Damaged Goods is a sweeping, detailed, colourful account of the rise and fall of the king of the UK’s High Street, complete with a Dickensian cast of grifters, charlatans, flunkies, the odd dogged hero, and an irresistibly obnoxious protagonist. — Read the complete FT review
In this jaw-dropping expose, Oliver Shah uncovers the truth behind one of Britain’s biggest business scandals, following Sir Philip Green’s journey to the big time, the wild excesses of his heyday and his dramatic demise.
Sir Philip Green was once hailed one of Britain’s best businessmen. As chairman of Arcadia Group, home to brands such as Topshop, Dorothy Perkins and Miss Selfridge, Green had prime ministers and supermodels on speed dial. But the retail magnate’s reputation came crashing down when Shah, a Sunday Times journalist, uncovered the methods Green used to amass his gigantic offshore fortune, and the desperation that drove his doomed BHS deal.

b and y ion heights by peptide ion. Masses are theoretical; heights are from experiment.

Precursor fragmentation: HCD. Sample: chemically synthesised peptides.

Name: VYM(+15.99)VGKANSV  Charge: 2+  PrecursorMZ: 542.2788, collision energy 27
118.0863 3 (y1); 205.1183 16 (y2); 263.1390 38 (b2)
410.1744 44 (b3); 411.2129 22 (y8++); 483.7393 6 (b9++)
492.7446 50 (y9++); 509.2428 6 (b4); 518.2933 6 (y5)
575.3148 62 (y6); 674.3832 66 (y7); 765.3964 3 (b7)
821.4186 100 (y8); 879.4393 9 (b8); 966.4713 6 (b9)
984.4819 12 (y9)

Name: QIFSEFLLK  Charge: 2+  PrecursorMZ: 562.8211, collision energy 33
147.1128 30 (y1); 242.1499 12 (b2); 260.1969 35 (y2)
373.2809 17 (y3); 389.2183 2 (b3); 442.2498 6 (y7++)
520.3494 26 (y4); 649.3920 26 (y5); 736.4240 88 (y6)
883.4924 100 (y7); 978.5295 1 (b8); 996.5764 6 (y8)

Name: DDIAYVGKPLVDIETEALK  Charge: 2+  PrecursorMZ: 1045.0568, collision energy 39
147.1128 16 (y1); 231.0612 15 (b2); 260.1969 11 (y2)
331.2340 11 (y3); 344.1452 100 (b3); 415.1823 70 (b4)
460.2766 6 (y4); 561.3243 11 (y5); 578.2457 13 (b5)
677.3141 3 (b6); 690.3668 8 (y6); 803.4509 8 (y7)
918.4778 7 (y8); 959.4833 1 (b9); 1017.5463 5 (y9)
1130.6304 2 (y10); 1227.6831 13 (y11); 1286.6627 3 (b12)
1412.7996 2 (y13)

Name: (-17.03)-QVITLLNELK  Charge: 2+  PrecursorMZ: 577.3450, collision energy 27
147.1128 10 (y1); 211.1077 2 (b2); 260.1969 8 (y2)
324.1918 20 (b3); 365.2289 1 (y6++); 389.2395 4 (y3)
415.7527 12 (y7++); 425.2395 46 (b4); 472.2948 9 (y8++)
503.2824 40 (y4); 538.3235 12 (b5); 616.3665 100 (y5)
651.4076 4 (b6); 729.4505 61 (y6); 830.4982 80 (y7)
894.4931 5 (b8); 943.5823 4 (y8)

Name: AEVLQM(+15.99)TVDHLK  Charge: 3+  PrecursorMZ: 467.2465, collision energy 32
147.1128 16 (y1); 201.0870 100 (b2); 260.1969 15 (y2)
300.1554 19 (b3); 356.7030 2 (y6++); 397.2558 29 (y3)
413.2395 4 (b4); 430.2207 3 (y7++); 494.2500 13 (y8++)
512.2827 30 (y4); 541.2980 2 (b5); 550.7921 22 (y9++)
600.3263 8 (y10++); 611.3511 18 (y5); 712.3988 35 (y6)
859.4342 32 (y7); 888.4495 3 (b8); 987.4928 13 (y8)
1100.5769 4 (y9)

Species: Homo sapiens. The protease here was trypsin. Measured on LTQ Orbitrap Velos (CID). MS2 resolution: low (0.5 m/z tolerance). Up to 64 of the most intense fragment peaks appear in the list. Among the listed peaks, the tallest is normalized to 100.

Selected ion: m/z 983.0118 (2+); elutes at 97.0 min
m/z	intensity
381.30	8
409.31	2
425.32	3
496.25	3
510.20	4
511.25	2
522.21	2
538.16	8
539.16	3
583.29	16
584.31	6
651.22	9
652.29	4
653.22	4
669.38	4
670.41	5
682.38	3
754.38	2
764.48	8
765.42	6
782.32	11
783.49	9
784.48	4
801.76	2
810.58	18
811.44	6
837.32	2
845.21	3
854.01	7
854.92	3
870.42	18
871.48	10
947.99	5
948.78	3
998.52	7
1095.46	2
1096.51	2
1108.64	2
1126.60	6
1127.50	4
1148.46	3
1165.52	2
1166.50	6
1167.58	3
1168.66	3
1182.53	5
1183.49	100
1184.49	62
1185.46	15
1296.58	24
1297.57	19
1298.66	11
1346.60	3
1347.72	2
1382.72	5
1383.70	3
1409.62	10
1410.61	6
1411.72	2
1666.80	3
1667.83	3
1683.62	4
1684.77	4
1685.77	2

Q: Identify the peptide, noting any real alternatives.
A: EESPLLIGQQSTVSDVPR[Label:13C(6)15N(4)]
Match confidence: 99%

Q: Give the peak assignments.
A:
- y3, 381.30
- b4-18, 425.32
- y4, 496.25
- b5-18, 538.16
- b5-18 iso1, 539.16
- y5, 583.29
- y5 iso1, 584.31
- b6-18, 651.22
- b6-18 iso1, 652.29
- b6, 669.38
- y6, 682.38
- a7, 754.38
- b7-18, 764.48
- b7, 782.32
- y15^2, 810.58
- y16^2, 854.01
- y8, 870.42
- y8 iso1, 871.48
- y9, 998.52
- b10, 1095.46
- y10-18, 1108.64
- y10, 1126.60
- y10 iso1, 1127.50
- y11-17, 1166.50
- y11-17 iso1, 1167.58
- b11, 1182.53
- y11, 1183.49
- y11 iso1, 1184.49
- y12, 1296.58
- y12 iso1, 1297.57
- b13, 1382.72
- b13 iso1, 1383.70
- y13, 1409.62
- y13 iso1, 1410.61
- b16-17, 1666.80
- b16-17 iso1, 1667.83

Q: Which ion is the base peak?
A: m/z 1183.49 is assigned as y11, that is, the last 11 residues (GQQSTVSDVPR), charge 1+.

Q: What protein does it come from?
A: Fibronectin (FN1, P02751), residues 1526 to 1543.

In 2015, Green sold British Home Stores for £1 to Retail Acquisitions, owned by Dominic Chappell, a charlatan who siphoned off BHS’s remaining millions before filing for administration. By the time it went under in April 2016, BHS had debts of £1.3bn, including a pension deficit of £571m. Its collapse left 11,000 employees without jobs and 20,000 pension fund members facing the loss of their benefits, prompting the government to launch an inquiry into Green’s sale of the company. While one of Britain’s oldest department stores boarded up its shop fronts, former employees and shoppers protested in the streets and MPs rallied in parliament, demanding Green be stripped of his knighthood. The furore over the sale subsided in 2017 when Green agreed a £363m deal with the Pensions Regulator, but with revelations surrounding Topshop’s pension deficit now surfacing, could tragedy strike again?